Reposted as this should have been posted on 1st August, but for some reason came up with duff date!
Hello readers - I do believe there are some! I started this blog, really, as a response to requests from many of you who sent me off with your good wishes and contributions to my fund-raising campaign, and wanted to be kept in touch with how I got on. So you are my principal audience. When I write I am mindful that there are plenty of web-literate people around here in Bobo, who may come across the blog at some point. I am also mindful of the guidelines of the organisation which brought me here.
Today I am setting off back to Blighty for a couple of weeks, for Tom and Sue's wedding. So there will probably be a bit of a break - unless of course I find UK so strange that I am moved to blog about that! So I thought I would take this opportunity to invite you to let me know what you would like me to write about in future - if you feel so inclined - either by comments on the blog, or by email.
Hearing back from you is great - I enjoy living here, but it is really good, too, to hear from folks back home; even when you think that you haven't much to say, I like getting the emails and it's good to keep in touch.
Getting home to Warwick involves: taxi to coach station early in the morning; coach to Ouagadougou; hang around Ouaga for a bit (to allow plenty of time for catching flight); meet some Ouaga based colleagues for an early supper; Air France night flight to Paris; breakfast at Charles de Gaulle airport; then hop across to Heathrow, where I am hoping Les is going to meet me and drive me home in the luxury of an underfilled car in full working order on fully tarmaced roads - albeit with the risk of traffic jams and roadworks! We shall see.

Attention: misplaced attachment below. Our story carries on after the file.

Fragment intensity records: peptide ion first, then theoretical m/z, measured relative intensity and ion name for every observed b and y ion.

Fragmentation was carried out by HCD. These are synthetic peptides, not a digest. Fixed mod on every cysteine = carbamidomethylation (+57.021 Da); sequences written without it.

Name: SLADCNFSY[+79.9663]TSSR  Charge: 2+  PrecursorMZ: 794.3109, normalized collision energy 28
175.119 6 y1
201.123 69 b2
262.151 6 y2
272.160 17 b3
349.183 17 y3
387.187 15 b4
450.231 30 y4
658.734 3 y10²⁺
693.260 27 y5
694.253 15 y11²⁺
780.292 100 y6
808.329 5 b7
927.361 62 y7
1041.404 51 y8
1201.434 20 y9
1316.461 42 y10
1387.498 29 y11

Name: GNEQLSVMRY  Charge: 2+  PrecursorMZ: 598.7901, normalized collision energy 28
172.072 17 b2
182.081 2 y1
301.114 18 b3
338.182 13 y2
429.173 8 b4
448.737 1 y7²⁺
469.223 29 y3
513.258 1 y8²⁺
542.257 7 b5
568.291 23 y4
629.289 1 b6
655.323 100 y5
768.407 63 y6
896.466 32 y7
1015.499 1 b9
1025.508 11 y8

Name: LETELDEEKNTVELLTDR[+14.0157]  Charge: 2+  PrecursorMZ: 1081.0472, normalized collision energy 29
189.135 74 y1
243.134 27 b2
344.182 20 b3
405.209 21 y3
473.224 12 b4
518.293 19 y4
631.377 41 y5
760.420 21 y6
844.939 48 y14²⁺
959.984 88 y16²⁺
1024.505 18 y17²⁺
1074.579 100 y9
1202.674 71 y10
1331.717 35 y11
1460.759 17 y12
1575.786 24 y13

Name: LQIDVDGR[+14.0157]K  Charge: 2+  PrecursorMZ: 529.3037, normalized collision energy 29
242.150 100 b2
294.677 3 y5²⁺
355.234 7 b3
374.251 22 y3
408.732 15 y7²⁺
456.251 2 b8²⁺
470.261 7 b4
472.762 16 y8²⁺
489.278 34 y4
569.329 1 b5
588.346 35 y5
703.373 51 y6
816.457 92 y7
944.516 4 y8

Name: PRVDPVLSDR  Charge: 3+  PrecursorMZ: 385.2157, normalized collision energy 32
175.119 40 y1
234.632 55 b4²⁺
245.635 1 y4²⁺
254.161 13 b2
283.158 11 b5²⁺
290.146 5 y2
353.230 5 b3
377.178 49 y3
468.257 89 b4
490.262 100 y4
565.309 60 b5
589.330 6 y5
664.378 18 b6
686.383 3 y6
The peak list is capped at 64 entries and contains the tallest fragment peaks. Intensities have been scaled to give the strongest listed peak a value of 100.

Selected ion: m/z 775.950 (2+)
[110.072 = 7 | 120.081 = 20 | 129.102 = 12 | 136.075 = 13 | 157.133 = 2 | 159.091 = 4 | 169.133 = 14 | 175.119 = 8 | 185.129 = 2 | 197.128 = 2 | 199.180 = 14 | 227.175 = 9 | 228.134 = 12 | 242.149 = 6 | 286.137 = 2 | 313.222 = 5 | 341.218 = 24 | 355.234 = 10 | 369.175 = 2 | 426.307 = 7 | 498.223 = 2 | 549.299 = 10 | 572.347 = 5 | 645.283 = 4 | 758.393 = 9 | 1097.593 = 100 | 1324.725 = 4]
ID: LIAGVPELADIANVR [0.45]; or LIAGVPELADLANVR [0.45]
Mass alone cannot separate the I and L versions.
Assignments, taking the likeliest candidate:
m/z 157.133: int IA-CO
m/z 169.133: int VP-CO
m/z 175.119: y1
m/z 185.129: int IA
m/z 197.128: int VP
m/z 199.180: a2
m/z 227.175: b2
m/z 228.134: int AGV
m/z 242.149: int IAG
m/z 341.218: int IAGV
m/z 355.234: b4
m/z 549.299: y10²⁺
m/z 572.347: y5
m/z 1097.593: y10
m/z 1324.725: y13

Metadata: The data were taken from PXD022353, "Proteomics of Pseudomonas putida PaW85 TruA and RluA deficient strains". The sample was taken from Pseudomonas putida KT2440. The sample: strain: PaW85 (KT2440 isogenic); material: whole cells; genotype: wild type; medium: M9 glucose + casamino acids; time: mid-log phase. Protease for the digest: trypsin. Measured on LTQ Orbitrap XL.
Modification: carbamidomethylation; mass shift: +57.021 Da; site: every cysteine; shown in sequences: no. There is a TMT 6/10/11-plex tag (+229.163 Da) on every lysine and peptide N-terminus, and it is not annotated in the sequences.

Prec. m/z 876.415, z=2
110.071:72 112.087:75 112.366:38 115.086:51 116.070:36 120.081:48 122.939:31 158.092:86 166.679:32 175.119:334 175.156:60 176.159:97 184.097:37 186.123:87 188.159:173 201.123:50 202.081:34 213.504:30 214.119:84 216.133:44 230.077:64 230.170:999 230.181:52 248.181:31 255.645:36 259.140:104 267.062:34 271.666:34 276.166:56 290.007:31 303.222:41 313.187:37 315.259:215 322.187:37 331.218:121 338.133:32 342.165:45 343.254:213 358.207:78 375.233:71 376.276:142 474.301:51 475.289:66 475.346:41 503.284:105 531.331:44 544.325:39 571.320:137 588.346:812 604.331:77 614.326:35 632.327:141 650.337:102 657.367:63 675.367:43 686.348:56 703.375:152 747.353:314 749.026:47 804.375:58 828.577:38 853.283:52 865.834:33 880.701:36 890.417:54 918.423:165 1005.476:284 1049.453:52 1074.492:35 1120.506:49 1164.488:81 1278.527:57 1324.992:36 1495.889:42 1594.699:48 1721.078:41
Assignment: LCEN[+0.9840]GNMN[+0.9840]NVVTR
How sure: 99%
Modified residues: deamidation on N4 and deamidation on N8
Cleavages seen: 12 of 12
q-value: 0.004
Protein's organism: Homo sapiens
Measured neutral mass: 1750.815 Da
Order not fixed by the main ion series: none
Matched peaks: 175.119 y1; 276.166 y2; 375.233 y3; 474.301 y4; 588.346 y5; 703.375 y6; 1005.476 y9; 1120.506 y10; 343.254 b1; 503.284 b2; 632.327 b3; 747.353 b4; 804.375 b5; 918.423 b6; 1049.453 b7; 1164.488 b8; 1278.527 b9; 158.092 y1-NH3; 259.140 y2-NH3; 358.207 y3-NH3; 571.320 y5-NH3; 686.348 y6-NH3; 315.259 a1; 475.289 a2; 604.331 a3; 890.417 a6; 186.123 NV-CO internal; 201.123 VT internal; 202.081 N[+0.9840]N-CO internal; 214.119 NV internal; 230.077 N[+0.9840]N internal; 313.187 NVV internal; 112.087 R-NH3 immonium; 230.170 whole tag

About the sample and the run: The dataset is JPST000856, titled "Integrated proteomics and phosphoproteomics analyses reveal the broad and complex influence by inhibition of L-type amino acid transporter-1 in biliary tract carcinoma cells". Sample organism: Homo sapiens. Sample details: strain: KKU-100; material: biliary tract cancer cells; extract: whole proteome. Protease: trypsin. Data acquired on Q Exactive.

I am posting this from Ouaga (so first leg already accomplished successfully) via wifi, with a delicious glass of freshly squeezed orange juice beside me.
I am looking forward to: seeing family and friends who I know well, and who know me; a proper cup of tea; a bath; washing my hair in a shower with choice of temperature; speaking (and hearing) English; lighter evenings; shops where you can see what is on offer and what it costs; Radio 4; the Guardian; a fresh book supply; broadband; comfy chairs.... and actually some time off work, which has been hectic these last few days, as we prepared for and saw through a 'Sortie de Residence' and a performance under the patronage of a Minister - more of that anon. I reckon I have been spoiled with ample time off work in recent years, so 4 months without a break feels long, to me - lots of Burkinabes don't even take the limited leave to which they are entitled.
A bientot, see some of you soon.